A Senate rule change championed by outgoing Senate Minority Leader Harry Reid could leave Democrats powerless to stop any of President-elect Donald Trump’s cabinet appointments.
In 2013, Sen. Reid and other Democrats pushed forward with a rule change dubbed the “nuclear option” to eliminate filibusters for all presidential nominations except Supreme Court justices. This means that a simple majority of 51 votes instead of 60 votes is necessary to confirm executive office appointments.
The Republicans are set to enter 2017 with at least 51 senators and can gain another seat with a likely win in the December Senate run-off race in Louisiana.
So while Democratic National Committee interim chairwoman Donna Brazile has called for the Senate to reject Trump’s nomination of Republican Alabama Sen. Jeff Sessions as attorney general, Trump’s cabinet will get confirmed as long as Republicans vote along party lines.
Many Democrats have publicly displayed a lack of regret for the rule change.
Sen. Reid’s spokeswoman Kristen Orthman told The Washington Post, “Sen. Reid has no regrets on invoking the nuclear option because of Republicans’ unprecedented obstruction.” She added, “If Republicans want to go on record supporting radicals, that’s their decision and they will have to live with it.”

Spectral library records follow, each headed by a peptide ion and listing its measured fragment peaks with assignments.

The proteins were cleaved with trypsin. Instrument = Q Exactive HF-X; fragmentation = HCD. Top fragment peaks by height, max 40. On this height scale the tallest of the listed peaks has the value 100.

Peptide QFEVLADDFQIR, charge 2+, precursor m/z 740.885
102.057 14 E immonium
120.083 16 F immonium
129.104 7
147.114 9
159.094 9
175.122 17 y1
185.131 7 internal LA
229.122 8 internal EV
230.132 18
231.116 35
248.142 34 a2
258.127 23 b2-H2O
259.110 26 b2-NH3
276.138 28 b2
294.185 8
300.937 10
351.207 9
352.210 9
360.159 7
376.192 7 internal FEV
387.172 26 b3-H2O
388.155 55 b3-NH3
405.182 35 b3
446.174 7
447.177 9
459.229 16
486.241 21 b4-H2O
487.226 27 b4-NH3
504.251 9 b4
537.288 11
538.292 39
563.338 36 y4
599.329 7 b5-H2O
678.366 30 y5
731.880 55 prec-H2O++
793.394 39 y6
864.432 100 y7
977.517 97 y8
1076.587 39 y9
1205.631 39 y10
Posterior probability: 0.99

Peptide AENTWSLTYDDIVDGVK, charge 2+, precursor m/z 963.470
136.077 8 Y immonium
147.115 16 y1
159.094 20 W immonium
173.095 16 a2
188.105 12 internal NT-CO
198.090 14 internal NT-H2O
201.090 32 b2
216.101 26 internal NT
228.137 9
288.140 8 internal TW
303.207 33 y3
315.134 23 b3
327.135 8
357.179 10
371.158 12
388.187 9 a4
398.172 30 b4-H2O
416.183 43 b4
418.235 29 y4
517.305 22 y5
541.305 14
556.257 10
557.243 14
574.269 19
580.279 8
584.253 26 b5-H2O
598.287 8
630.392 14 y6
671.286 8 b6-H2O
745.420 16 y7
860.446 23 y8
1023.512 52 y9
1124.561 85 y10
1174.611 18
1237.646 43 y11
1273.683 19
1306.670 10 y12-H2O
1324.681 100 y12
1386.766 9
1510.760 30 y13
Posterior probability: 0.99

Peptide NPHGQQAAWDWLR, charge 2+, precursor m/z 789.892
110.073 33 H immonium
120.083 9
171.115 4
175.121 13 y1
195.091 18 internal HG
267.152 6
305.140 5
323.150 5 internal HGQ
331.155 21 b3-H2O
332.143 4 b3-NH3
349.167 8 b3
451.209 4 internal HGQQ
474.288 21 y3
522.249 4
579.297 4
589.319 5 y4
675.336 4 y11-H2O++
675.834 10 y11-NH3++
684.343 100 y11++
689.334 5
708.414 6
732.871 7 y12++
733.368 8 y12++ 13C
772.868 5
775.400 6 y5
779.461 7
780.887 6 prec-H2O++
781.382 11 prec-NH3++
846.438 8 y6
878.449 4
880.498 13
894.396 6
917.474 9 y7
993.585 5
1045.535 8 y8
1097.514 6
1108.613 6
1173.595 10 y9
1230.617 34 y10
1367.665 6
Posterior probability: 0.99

“I have absolutely no regret,” Oregon Democratic Sen. Jeff Merkley, who pushed for the nuclear option, told CNN. Incoming Senate Minority Leader Chuck Schumer opposed the 2013 rule change and told The Washington Post, “I wanted 60 for Supreme Court and Cabinet, but I didn’t prevail.”
In 2013, Republican senators said the rule change would not benefit the Democrats long-term.
“Democrats won’t be in power in perpetuity. This is a mistake — a big one for the long run. Maybe not for the short run. Short-term gains, but I think it changes the Senate tremendously in a bad way,” Alabama Sen. Richard Shelby said at the time.
Outgoing (thank goodness) Harry Reid set this in motion to rush through O’s appointments with little to no objections from the Rs, primarily his nomination of Chuck Hagel as the secretary of defense. Now that the Rs will have the majority in the Senate, they could use this to their advantage.
But. Before we go getting all self-assured and cocky, we have to remember that mealy-mouthed Mitch McConnell will be the one in charge of things. As I recall, after Reid did this, when asked if he’d use that option, McConnell said ‘it’s not likely’, so it’s questionable as to whether or not he would go that route.
But. There’s this – back in May when it became pretty clear that Trump would get the nomination, McConnell said that he had his full support. The question is did McConnell support him as the R’s candidate, thinking that Hillary would win and it wouldn’t matter, or does he still support him as the incoming president?
It looks like we’re about to find out. In January when things get rolling, McConnell will have his chance to show the extent of his support.